Hollywood’s White House

Hollywood’s White House

by Peter C. Rollins and John E. O’Connor, editors.

University Press Of Kentucky

Peter C. Rollins and John E. O’Connor have prepared a sort of companion volume to their American Presidency As Television Drama, previously reviewed on this site. While that book focused on Aaron Sorkin’s The West Wing, this series of 23 essays looks at presidents and the presidency through the wider lens of film — and to a lesser extent television — from the ’30s through the year 2000. It shows how both wish fulfillment and reflection go into the representations of our presidents fictitious and real.

“Perhaps the lack of a Teddy Roosevelt ‘take charge type’ among recent presidents made it seem necessary for producers to create a fictional one,” the editors write in their introduction. It’s unclear, however, if they meant for readers to draw what seems to me an obvious inference when they add, just one line later, “George W. Bush, since the World Trade Center disaster on 11 September 2001, has stepped forward as a dynamic leader.” That inference being, to one of my politics at least, that at times when we desperately need such a hero in office, in the absence of a real one we’ll see what is not there. In “Who’s In Charge Here?” Robert E. Hunter seems to support this when he speaks of “the tendency of Americans to expect comfort and guidance from their president.”

Indeed much of the book resonates with politics today. In “A Juxtaposition Of Conflicting Images,” Jaap Kooijman argues that “the television coverage of Chicago 1968 established the conflicting visual connection between the image of an allegedly carefree vice President and the harsh images of chaos, disorder and violence resulting from presidential politics — a connection that can still be found in television coverage today.” It’s all too easy, reading this, to recall images of Dick Cheney saying “all is well” on CNN, while in split screen next to him Iraq burns.

In “Hollywood, Impersonation, And Presidential Celebrity,” David Haven Blake asserts that when the first Bush administration invited Bush impersonator Dana Carvey to a public audience with the president, “[t]he event promised only political gains for the notoriously patrician Bush, who came off appearing slightly less defensive and slightly more populist than he had in his loss to Bill Clinton.” But it is hard to know just what gains Blake thinks a president who has already lost his job could have made from Carvey’s White House visit. Not to say extending such an invitation before the election would have brought him victory, but like chicken soup for a corpse, it couldn’t hoit. Like one or two other essays, this one falls prey to the dangers of analyzing comedy, which as E.B. White said is a lot like dissecting a frog: It can be done, but the subject tends to die.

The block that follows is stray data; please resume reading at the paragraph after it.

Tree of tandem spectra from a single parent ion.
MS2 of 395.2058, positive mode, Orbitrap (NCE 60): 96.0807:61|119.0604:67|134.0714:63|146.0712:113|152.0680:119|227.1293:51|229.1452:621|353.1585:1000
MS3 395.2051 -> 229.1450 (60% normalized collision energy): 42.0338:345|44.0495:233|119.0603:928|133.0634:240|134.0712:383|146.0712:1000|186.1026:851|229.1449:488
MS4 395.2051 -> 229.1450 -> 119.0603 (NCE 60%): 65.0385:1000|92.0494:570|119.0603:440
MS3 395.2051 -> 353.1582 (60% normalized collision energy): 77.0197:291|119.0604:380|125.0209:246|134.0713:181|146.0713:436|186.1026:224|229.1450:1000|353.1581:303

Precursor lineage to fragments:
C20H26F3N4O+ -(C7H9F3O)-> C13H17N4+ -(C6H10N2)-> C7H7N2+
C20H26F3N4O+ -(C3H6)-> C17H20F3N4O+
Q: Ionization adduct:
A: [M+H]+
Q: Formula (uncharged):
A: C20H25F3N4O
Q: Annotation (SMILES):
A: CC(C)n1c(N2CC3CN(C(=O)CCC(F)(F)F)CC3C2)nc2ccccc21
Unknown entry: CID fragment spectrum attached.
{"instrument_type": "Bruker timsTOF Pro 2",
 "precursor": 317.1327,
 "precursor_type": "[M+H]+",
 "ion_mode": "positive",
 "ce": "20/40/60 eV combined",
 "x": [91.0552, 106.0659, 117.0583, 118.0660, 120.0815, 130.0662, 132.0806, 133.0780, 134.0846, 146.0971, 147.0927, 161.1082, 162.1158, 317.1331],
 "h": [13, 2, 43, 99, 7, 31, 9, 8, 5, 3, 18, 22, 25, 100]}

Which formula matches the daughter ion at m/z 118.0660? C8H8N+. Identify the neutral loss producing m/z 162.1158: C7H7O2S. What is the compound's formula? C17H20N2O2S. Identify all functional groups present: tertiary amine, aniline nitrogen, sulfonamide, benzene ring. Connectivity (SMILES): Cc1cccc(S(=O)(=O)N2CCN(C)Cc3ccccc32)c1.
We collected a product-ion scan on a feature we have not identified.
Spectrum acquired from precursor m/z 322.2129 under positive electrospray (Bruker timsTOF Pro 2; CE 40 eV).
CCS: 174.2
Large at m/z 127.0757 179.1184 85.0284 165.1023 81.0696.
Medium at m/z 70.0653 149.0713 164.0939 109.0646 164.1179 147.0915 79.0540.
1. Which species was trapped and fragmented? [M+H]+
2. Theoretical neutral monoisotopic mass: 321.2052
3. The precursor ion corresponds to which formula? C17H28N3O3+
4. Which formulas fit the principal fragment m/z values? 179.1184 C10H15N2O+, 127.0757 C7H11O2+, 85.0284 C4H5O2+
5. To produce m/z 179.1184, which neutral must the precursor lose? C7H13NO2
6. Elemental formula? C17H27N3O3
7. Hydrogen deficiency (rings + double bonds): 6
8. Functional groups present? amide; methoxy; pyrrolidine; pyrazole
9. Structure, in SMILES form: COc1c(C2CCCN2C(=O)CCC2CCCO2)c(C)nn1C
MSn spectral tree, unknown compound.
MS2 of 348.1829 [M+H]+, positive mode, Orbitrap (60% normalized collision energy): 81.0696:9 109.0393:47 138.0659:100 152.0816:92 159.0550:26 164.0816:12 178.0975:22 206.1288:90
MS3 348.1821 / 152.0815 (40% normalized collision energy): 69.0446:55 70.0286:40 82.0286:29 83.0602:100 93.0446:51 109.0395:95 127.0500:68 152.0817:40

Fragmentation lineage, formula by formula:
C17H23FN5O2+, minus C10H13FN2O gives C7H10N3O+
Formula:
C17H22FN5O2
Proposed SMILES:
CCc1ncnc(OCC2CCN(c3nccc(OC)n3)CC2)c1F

John Matviko thankfully avoids many of those pitfalls in his piece on presidential satire on Saturday Night Live, “Television Satire and The Presidency.” Yet he also makes a curious error which the editors should have caught. When discussing the same incident (Carvey’s audience with the president), he tells us, “It would be hard to picture Chevy Chase being invited to the Ford White House.” Has he forgotten that not six pages earlier he describes Chase performing for then-president Ford at the Radio and Television Correspondents Association? Or that when Ford’s press secretary guest-hosted SNL, the president actually appeared on the show-in inserts filmed at the White House, no less?

Matviko’s observations are more acute when he says that in the ’90s, “Many of the Clinton sketches substituted burlesque for satire.” He quotes Darrell Hammond on the difference between his Clinton and Dana Carvey’s George Bush:

“He got Iran-Contra, taking down the Berlin Wall, the Gulf War. I get Bill Clinton dancing around with busty ladies, dropping his pants, there’s a fat lady with a tape recorder, a wife with a rolling pin. It’s like The Benny Hill Show.”

Unfortunately, this piece ends up being the most dated in the collection, most strikingly when Matviko pessimistically concludes, “While the occasional joke or satiric sketch might turn up on cable or late-night television, it is difficult to imagine a satiric show popular and thus profitable enough to justify its existence.” Difficult to imagine, perhaps, for someone who had not watched the Emmy-winning, ratings-grabbing Daily Show with Jon Stewart, which only landed its host on the cover of Newsweek.

Of course Aaron Sorkin turns up, in Loren P. Quiring’s fascinating “A Man Of His Word.” Here Quiring argues that from Sorkin’s presidential characters’ love of language, their positions as “oratorical snobs,” as a West Wing script puts it, we can extrapolate their most cherished values. He says of Andrew Shepherd, The American President’s title character: “In the president’s mind, the logic of the world is something to be created from the voice of resolve, from the true and determined word, and Shepherd stands ready to give the world his logic, if only it will listen.” Moving to the West Wing‘s President Bartlet and his staff, Quiring speaks of their shared concern that “words must be true, never cheapened or wasted or just plain wrong.” He concludes that Sorkin “wants Lincoln’s ‘chorus of the Union,’ a people of ‘virtue and vigilance,’ who ‘think calmly and well.”

This is not the book to which I would first turn for information about Hollywood or the White House, but it does have something valuable to say about each.

University Press Of Kentucky: http://www.kentuckypress.com/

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